Loved to hear Katherine G. Harris' description of her experience using the TI-82's. I have often heard the argument that students must learn all their number facts before they can even start algebra.
If that were the case in all subjects, we would never have Little League teams. Anyone with kids knows that you learn the rules as you play, not before. If everyone had to know the vocabulary before they picked up a book, we would all be at the 3rd grade reading level. We learn most of our vocabulary through reading after the 3rd grade -- or so I have been told. (Took courses on reading in subject area many years ago in NJ.) So I believe that letting students go on, even though they haven't mastered all the basics, is appropriate.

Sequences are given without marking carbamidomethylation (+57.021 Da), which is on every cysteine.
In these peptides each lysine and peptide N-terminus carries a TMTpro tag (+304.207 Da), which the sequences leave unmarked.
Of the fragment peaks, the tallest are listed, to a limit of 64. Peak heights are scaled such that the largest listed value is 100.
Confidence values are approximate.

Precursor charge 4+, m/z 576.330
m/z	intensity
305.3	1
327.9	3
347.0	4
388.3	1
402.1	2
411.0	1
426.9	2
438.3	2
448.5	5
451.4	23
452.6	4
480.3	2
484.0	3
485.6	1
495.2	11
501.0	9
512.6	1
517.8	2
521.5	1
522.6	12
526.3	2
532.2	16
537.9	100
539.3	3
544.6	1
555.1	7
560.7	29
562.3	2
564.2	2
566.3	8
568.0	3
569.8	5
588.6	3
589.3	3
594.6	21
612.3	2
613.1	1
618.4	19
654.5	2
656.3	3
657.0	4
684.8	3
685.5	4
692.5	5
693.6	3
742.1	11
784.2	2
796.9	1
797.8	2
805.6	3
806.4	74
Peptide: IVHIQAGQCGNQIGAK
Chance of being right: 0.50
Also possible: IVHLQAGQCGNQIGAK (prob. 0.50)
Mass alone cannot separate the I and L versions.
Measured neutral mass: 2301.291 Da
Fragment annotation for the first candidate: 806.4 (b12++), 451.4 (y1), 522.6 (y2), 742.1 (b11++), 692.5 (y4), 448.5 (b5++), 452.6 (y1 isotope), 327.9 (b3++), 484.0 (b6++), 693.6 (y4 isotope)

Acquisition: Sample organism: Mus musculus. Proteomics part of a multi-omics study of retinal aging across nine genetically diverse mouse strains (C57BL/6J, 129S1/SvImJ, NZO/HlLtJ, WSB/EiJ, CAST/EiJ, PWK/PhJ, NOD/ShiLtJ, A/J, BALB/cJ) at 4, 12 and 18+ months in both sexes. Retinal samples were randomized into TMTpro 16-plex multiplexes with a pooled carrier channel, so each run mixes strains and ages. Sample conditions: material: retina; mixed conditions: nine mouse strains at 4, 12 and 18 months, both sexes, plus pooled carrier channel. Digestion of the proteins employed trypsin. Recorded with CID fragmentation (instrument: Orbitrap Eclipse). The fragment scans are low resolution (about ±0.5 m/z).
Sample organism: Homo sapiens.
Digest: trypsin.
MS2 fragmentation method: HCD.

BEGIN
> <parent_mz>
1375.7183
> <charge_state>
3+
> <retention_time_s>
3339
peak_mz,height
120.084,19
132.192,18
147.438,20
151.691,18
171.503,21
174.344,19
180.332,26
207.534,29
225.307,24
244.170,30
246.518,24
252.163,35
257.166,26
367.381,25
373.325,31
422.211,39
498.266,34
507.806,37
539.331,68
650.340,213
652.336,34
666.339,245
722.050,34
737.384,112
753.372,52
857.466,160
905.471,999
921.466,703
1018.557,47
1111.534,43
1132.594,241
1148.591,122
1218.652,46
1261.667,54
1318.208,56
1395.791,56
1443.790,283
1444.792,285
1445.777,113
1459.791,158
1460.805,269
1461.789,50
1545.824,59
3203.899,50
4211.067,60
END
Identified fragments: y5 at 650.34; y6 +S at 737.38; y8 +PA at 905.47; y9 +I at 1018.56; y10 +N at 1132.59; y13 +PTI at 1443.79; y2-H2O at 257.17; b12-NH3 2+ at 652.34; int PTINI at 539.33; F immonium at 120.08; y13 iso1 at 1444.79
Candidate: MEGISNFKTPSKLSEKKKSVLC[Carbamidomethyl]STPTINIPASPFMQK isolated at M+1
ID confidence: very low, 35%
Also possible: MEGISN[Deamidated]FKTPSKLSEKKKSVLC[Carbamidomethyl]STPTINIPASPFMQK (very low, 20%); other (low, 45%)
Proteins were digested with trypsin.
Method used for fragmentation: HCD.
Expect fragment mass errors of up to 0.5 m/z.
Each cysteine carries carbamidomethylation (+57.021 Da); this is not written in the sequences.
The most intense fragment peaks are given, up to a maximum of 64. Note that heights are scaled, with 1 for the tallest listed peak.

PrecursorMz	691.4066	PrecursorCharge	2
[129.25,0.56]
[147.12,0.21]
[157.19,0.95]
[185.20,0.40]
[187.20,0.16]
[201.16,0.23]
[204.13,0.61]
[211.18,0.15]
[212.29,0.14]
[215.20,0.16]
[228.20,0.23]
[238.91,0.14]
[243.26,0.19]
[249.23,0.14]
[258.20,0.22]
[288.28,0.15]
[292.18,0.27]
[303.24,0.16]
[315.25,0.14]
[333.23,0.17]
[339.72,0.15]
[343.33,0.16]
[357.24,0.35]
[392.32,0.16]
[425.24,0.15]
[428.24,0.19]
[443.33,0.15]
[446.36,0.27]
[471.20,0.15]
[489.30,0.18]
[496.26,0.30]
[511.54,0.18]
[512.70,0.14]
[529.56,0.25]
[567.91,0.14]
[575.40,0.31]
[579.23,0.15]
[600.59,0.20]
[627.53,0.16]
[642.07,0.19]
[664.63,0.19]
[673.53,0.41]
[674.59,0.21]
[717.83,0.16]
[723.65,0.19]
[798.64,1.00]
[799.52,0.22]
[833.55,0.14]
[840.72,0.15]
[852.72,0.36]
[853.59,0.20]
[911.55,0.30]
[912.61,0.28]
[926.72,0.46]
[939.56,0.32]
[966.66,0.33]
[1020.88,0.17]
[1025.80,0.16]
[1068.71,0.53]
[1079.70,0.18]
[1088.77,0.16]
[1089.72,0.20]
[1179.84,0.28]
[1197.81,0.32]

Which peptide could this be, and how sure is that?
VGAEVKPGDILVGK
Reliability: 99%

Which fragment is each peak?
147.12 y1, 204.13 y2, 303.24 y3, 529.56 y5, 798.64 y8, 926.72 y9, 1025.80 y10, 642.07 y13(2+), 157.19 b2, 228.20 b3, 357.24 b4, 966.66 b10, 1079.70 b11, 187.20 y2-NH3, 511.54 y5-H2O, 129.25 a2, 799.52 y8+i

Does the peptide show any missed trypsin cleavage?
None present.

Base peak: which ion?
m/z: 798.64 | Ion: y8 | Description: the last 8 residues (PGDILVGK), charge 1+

Technology dependent? I certainly am. I need my word-processor and spell-checker. Why is it okay to use a computer to do word-processing but not okay to use a calculator? We let students use slide-rules, which were calculators of sorts. Was that okay because it was so *#@* hard to do? In real life the important thing is to be able to solve the problem, not that you do it without a calculator. Use whatever tool is required and appropriate. Your students could not find a graphical solution with- out figuring out domain and range, and then understanding just what a "solution" was. If they'll work twice as long and hard with a calculator, then go for it! Eileen Schoaff Buffalo State College